Public health experts in Washington officially reported the presence of influenza on September 27th, saying “a number of cases have been reported in the vicinity of American Lake.” Influenza had actually appeared in the state earlier.
On September 17th, recruits from Philadelphia arrived at the Puget Sound Naval Yard; eleven of these recruits were ill with influenza. By September 20th, Camp Lewis had 173 cases of influenza. On September 23rd, 10,000 people gathered to witness a review of the state’s National Guard Infantry. While the camp’s medical officer acknowledged that the camp was suffering from a minor epidemic of influenza, he insisted that there was no need to worry. In doing so, he made a serious miscalculation as the disease spread outward from the camp into the surrounding areas. By September 25th, influenza had already reached epidemic proportions in Seattle (although the city did not officially report the disease as epidemic until much later).
In late September, worried state officials asked the Public Health Service if they should impose an intrastate quarantine to prevent the spread of the disease. Believing that a quarantine would have little effect, the Public Health Service cautioned against imposing a quarantine.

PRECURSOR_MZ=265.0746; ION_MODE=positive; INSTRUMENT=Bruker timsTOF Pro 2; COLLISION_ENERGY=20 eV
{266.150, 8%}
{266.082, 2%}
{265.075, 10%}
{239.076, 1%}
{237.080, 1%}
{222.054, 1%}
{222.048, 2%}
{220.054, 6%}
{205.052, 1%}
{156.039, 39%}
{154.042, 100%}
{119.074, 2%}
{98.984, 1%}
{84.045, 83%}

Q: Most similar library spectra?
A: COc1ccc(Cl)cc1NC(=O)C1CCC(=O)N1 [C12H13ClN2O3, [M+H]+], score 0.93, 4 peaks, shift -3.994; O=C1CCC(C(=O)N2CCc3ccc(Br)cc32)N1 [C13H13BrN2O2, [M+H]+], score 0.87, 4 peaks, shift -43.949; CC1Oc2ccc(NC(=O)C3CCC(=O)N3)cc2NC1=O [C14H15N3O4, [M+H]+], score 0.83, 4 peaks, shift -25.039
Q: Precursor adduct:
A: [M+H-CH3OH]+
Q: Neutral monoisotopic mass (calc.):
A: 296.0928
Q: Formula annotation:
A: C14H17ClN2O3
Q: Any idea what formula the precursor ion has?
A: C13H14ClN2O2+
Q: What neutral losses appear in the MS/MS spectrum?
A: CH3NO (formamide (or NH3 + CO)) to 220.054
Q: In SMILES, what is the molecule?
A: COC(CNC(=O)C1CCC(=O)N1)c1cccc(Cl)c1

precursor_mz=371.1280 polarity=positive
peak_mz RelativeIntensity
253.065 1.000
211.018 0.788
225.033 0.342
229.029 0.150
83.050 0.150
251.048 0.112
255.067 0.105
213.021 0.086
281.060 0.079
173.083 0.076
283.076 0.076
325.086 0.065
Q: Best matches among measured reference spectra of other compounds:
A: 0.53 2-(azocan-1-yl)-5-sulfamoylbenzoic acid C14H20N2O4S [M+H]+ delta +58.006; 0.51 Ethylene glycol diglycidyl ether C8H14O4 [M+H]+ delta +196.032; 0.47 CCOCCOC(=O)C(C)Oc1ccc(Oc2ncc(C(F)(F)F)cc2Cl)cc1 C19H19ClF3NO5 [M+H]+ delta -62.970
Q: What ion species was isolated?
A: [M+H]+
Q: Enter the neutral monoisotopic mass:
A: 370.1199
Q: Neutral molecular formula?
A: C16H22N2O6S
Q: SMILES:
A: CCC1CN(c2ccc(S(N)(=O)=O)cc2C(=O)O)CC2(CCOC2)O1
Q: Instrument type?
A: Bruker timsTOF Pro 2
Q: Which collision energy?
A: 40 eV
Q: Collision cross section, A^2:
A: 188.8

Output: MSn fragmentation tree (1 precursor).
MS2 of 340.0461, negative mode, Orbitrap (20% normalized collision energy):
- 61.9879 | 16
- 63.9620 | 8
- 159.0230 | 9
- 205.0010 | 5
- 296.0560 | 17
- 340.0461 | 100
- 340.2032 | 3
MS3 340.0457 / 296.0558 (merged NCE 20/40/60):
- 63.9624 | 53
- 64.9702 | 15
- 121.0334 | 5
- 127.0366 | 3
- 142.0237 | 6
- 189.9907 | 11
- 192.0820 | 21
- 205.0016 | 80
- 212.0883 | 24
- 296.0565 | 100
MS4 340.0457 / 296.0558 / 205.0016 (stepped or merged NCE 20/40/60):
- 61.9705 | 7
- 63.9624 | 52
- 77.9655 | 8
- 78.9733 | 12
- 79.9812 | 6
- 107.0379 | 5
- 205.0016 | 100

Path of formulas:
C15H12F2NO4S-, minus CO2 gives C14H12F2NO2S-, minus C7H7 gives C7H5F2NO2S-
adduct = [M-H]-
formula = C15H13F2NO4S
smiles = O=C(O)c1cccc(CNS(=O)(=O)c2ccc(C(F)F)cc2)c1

|Policemen in Seattle wore masks in the belief that these would protect them from influenza. The masks provided no real protection. c. 1918.|
By the week of October 11th, schools were closed across the state and public gatherings prohibited at Seattle, Bremerton, Pasco, Prosser, Sultan and Port Angeles. The closing of schools failed to slow the spread of the pandemic, especially in cities such as Bremerton which already had 1,000 cases of influenza.
By the third week of October, the state was forced to admit openly what they had long known: “the disease is epidemic at Seattle and Spokane.” State officials did, however, note that “Tacoma says that the situation there is not critical.” This was the only bright spot as the Public Health Service noted grimly that “cases of the disease are reported as occurring throughout the State.”
In Seattle, the old City Hall and one of the dormitories at the University of Washington became emergency hospitals. City residents were forbidden to gather, even for religious purposes. When ministers complained, the overwhelmed mayor replied “Religion which won’t keep for two weeks is not worth having.”
On October 29th, the wearing of masks became mandatory in Seattle. One day later, state legislators made the wearing of masks mandatory across the state. Enforcing this law proved difficult and people often removed the masks, most dramatically when they gathered to celebrate Armistice Day. Although officials did not know this, the masks that were implemented in this era did little to prevent the spread of influenza.
Influenza rates began to wane during late November. However, the disease continued to be a serious threat throughout the winter. In late December, a PHS officer informed the Surgeon General that men at various military camps in the state were still “coming down with influenza,” necessitating that they remain at these camps throughout January. Across the state, concerns regarding influenza remained high and officials cautioned against re-opening schools before January and March.
Influenza peaked in the fall of 1918 but it remained prevalent throughout the state during the winter and spring of 1919.